September 2, 2017 Office Hour Recording
This is the full recording of the entire session from the September 2 office hour for themes related to the course content of Strengthening your Relationship and How to Talk to your Kids about Sex.
If you wish to listen to the September 2 Relationship Office Hour from start to finish, play the above recording.
For listeners who prefer to browse -- to read the questions and selectively listen to their responses -- or who have difficulty streaming large audio files, the individual questions in the above recording have also been extracted into separate segments below for easier browsing.
Note that there is no question in the above full recording that is not also found below, and vice versa. They are recordings of the same office hour.
- Recommendations for what to tell my barely-turned 8 year old when he asks what the middle finger or F-word is, which he heard at school? We have not yet given him "the talk" (soon!). I've tried to explain that people use the F-word to express extreme hate or a desire to hurt someone, but he's not satisfied. I'm not sure whether he's heard more or just senses that it's not as straightforward as that.
- With my young kids, I'm trying to find the right balance between letting them enjoy their bodies without shame but also trying to teach them when and why certain behaviors are not appropriate.... I'm trying to reframe my own thinking around exploring one's own body and enjoying it and finding pleasure in it, even as little children, that this is good and part of God's plan, so it's hard for me to articulate to them the "why" behind when and where certain things are appropriate.
As individuals, you're asking us to analyze our own limitations and try to be honest and courageously open up with ourselves to find out what is needing improvement in ourselves rather than focusing on our spouse. What if our spouse fails to recognize their limitations, won't believe it when someone else tries to help them see their limitations, or really can't see their limitations and then has a serious impediment to their progression as a couple because of this? As you say, we tend to want to think of we are always right and our spouse is wrong. But what if we need a third party (counselor) to step in and point out the areas of improvement since they can't see it and won't believe us? What if, for whatever reason, there is no counselor available and you feel stuck?
What advice or encouragement can you give for a relationship where one person is actively trying to apply the "relational skills" and the other person still has a death grip on all their favorite "loosing strategies"? Attempts at problem solving typically turn into a heated discussion about the approach that was used in trying to communicate rather than solving the actual problem (you didn't use the right words, or you're asking too many questions, or this is not a good time for me, or you are always so critical I feel like I never do anything right). Their personal feelings, discomfort, defensiveness, etc completely hijack the conversation. The need or want that was the original purpose for the discussion gets completely sidelined. Ultimately it ends up being a frustrating and negative experience for both parties, and it feels like it's all for nothing because it doesn't come close to a solution or even a resolve to do something different. What good does it do to self confront and identify what I need or want, then have the courage to ask for it if it will likely be interpreted as a personal attack? How is our family or relationship ever going to experience any growth or change? What can I do to make the process more productive and less frustrating?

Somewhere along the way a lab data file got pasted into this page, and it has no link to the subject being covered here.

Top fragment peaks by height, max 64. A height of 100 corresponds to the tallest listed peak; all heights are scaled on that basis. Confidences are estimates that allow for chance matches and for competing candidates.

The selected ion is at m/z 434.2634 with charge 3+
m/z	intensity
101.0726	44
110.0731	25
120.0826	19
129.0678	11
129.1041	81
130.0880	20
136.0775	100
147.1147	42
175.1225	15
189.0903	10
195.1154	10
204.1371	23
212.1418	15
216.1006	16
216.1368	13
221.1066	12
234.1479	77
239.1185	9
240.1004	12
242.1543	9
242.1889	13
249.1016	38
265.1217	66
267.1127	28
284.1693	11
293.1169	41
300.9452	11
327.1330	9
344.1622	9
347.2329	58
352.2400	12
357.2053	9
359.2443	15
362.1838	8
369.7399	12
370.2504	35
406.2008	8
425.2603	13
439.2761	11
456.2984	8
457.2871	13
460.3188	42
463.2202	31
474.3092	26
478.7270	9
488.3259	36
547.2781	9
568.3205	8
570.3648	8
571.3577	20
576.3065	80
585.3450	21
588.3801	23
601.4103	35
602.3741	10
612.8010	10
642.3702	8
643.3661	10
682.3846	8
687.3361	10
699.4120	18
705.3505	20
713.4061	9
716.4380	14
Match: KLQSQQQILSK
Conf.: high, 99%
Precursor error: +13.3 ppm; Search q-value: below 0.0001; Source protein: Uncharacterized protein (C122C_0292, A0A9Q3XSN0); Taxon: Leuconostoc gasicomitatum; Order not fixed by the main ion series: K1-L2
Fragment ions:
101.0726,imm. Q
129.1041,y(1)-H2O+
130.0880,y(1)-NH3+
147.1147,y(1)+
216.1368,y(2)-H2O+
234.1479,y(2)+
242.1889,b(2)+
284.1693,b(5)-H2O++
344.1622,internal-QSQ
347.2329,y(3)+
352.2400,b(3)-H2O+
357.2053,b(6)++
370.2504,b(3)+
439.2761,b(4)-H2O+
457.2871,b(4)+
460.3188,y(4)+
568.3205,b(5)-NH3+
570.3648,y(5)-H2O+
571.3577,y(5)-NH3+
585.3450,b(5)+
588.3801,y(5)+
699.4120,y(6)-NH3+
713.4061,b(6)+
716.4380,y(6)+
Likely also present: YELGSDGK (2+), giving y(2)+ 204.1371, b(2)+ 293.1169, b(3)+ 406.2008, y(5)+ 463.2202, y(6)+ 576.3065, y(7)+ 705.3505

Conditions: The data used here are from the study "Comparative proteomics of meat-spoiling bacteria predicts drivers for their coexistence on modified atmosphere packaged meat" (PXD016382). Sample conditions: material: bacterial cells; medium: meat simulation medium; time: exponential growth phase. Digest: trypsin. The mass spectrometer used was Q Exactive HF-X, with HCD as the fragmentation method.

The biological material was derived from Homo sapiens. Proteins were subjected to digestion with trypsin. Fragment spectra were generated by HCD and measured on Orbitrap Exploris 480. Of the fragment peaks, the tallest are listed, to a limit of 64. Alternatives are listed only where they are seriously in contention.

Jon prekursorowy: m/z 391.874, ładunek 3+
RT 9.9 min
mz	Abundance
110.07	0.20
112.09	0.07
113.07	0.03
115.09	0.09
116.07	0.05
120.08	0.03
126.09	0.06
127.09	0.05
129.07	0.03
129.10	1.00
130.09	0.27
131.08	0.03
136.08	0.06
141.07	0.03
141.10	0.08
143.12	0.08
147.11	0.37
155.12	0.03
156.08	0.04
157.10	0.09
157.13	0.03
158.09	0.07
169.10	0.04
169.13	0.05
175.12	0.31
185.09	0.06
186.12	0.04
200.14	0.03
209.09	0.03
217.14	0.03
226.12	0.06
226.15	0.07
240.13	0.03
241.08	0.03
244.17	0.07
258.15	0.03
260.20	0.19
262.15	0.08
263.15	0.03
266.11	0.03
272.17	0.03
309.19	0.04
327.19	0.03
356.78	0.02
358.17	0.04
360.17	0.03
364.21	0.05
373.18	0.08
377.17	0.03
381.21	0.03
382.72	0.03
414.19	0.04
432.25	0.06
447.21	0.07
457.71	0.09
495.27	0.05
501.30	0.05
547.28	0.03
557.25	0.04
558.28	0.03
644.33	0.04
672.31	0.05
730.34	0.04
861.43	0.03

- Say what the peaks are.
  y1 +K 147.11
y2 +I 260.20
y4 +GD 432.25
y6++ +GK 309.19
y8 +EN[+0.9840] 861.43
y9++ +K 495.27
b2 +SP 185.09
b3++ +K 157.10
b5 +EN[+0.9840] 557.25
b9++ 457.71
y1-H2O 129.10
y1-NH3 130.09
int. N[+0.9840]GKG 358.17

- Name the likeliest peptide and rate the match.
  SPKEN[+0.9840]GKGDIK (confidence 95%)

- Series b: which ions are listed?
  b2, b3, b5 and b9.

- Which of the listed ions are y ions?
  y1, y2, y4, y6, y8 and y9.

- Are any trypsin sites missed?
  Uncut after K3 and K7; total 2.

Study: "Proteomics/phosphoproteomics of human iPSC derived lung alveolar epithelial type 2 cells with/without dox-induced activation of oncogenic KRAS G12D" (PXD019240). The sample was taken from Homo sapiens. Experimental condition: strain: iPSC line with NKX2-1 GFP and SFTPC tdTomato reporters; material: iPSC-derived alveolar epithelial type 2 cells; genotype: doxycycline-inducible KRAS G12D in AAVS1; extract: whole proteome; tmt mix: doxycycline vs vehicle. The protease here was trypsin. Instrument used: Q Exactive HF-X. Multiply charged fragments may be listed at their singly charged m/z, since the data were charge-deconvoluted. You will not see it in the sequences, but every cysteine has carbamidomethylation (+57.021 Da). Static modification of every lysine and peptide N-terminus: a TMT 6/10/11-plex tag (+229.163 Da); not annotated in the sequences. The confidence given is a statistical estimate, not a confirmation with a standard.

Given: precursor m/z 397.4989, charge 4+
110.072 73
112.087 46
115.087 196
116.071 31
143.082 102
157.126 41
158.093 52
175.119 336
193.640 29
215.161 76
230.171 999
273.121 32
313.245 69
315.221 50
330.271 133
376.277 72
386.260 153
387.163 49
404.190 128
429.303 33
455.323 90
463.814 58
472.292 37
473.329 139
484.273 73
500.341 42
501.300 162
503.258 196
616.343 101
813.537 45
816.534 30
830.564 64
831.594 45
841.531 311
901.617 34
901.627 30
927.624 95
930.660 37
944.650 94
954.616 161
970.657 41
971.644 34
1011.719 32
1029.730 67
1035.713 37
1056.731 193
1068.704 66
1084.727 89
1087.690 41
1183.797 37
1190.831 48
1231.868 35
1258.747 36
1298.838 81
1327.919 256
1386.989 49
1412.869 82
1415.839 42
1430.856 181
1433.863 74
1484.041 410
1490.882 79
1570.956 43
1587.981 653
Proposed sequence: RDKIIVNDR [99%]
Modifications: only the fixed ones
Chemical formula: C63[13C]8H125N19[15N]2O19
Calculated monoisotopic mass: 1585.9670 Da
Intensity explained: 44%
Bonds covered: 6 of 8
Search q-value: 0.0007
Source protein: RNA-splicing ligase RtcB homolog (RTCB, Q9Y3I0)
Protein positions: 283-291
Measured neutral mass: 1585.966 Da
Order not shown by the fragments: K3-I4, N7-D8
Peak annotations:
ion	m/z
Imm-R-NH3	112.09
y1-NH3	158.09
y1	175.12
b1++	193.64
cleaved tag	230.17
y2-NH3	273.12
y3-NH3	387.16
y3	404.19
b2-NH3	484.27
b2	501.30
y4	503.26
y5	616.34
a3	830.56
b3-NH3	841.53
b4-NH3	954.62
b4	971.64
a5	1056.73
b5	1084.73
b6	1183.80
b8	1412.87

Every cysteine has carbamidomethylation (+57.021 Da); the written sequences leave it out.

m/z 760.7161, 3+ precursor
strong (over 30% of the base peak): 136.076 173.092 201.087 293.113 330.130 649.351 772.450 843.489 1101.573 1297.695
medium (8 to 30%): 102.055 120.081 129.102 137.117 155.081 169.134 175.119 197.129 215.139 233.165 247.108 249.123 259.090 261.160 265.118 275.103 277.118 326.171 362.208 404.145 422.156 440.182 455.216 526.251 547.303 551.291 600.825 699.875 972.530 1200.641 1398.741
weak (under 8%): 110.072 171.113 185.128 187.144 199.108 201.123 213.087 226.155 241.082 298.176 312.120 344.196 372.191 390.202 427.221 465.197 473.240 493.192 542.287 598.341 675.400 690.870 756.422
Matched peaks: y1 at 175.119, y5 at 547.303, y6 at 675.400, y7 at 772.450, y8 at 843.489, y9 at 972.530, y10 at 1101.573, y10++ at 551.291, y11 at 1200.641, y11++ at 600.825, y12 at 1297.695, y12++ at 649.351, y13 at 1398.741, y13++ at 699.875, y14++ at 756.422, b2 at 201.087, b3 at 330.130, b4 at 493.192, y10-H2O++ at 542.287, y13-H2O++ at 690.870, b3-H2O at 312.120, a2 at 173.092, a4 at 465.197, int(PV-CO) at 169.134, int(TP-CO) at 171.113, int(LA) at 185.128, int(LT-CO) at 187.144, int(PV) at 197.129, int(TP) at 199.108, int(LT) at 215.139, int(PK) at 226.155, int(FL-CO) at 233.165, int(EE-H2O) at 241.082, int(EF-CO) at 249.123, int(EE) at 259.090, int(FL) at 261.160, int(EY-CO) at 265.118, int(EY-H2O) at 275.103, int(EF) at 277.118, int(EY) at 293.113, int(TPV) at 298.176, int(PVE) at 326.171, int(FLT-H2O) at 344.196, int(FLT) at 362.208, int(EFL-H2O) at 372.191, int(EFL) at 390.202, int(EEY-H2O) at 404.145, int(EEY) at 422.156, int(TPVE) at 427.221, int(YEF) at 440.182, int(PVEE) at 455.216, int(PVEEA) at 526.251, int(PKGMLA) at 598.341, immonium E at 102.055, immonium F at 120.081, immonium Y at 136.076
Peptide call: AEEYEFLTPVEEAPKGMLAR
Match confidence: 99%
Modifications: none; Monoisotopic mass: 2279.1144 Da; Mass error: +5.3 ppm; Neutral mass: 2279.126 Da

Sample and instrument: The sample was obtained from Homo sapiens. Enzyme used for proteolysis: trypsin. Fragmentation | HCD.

A listener asks for clarification of the advice about the F-word.
Lately when we discuss/argue about things it seems like we go from calm to extremely contentious very quickly. I feel like I can literally walk into a room say one insensitive sentence and the next thing I know I’m leaving in my car and she is saying she doesn’t think our marriage is going to make it. I feel like this is a new thing for us and would like to know if you have any advice on how we can discuss intimate things calmly with love and a lighthearted attitude?
I'm trying to look at reactivity a little more deeply. My situation is at work rather than in the family. If I'm trying not to be reactive, I still feel like there's so much just bubbling below the service, like I'm trying to control it, but I'm not actually calm. Is there a way to get to the calm before talking about things?
In a marital relationship, what is the difference between managing your spouse and choosing your spouse?
I have three teenage boys, two living at home. It is hard for me to engage in sex with my husband [because the boys are up late].